Contractor recognized with medal for ultimate sacrifice|
Posted 4/5/2013 Updated 4/5/2013
by Donovan Jackson
Air University Public Affairs
4/5/2013 - MAXWELL AIR FORCE BASE, Ala. -- Marine Corps Gen. John Kelly, commander of the U.S. Southern Command, presented the Defense of Freedom Medal to the family of Thomas Janis, a U.S. defense contractor killed in 2003 by narcoterrorists in Columbia, during a posthumous award ceremony March 27 at the Air War College.
"I did not know Thomas Janis," Kelly said. "But I would have to say, in my many years in the U.S. armed forces, I've come to know thousands of men and women just like him."
Janis was kidnapped and murdered Feb. 13, 2003, by armed members of the Columbian Revolutionary Armed Forces, a narco-terrorist organization known as the FARC, after successfully crash-landing the Cessna Caravan aircraft he was piloting into the jungles of Columbia.
Janis was flying surveillance missions to detect cocaine crops over southern Colombia, as part of the counter-narcotics efforts in Colombia, when engine trouble forced a difficult emergency landing in territory controlled by FARC.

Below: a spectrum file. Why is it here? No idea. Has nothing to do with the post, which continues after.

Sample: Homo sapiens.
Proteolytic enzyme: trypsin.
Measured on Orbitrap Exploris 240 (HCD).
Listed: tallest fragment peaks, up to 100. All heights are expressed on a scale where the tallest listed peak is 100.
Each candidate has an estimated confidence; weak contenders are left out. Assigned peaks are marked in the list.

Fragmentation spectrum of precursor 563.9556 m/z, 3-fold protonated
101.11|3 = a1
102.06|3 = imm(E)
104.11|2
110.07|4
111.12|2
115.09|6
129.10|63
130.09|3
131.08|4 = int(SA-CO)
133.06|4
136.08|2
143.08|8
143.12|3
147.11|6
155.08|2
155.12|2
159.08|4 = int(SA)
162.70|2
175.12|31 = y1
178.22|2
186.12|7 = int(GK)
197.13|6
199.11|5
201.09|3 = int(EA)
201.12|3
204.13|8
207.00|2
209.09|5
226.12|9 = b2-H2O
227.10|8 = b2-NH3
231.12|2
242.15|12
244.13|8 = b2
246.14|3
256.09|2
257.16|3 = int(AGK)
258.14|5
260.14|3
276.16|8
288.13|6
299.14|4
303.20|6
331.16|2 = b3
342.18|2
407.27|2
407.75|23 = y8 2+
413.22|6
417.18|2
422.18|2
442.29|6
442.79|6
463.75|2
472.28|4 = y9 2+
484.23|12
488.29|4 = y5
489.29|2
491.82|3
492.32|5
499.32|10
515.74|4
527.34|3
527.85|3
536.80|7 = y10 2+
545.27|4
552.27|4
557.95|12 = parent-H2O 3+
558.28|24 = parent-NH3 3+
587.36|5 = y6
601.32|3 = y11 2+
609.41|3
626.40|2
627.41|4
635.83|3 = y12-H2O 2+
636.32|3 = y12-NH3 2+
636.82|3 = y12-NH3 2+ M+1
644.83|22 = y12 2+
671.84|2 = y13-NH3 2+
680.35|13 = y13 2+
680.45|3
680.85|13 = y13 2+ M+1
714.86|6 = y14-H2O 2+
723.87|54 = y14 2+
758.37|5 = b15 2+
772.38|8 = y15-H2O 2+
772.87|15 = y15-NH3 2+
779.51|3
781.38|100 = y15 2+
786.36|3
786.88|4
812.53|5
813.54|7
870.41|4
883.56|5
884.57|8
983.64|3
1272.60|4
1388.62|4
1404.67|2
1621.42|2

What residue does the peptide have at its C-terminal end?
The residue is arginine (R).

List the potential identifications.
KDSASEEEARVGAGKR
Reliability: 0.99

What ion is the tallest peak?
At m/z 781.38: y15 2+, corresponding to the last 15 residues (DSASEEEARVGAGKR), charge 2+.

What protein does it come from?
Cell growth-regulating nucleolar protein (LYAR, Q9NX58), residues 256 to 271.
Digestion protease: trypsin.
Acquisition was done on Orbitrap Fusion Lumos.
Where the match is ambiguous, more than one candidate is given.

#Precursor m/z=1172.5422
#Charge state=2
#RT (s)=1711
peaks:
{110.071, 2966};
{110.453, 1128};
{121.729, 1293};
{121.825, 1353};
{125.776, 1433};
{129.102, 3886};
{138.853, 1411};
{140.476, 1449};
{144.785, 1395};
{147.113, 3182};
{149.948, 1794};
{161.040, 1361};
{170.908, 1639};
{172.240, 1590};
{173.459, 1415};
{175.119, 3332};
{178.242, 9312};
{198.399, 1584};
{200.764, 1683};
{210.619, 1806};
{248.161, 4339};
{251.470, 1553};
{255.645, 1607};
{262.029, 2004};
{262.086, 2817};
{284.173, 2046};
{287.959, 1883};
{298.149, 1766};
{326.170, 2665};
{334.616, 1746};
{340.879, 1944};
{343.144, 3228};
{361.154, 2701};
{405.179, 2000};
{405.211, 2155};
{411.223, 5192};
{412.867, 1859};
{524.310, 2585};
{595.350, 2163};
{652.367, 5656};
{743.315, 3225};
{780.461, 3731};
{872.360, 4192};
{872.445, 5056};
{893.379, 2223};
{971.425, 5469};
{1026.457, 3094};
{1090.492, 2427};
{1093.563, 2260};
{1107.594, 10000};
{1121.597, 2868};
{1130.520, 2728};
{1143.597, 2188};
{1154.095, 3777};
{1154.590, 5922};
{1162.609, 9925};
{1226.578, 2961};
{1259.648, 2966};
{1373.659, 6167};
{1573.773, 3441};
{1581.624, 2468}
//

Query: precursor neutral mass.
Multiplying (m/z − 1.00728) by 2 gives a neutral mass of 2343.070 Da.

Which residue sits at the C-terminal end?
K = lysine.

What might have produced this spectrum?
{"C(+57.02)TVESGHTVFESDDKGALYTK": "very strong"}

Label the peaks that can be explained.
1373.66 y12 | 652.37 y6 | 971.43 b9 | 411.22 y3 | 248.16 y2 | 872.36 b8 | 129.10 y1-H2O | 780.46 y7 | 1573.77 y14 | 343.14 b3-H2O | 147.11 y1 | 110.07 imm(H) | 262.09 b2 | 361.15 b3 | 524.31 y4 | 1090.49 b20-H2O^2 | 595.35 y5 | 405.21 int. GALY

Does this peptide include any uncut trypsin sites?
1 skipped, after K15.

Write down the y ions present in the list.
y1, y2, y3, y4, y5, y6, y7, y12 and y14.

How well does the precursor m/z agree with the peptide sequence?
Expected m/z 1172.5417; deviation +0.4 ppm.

Janis's widow, Judith Janis, and two of her sons accepted the Defense of Freedom Medal from Kelly.
"From the United States and this Marine, we thank you," Kelly said to Janis' family.
Chief Warrant Officer Christopher Janis, an Army aviator stationed at Fort Drum, N.Y., said that he was tremendously honored that his father's sacrifice was being celebrated.
"My father died doing what he loved," he said. "I think he would love that people are still celebrating his accomplishments. "He was never a showboat, but I think he would love that people are still celebrating his accomplishment."
Thomas Janis was a veteran Soldier with more than three decades of distinguished service that began in 1966. During his service, he accumulated more than 12,000 hours as an accomplished pilot and instructor pilot. He has been decorated with a Bronze Star, four Meritorious Service Medals and an Air Medal with Valor. He retired with the rank of chief warrant officer five.
The Department of Defense created the Defense of Freedom Medal following the terrorist attacks of Sept. 11, 2001, to honor civilian and defense contractor employees injured or killed while supporting DOD activities.
"It doesn't seem like it's been 10 years, we still miss him, and we're never going to forget him," Jonathan Janis said.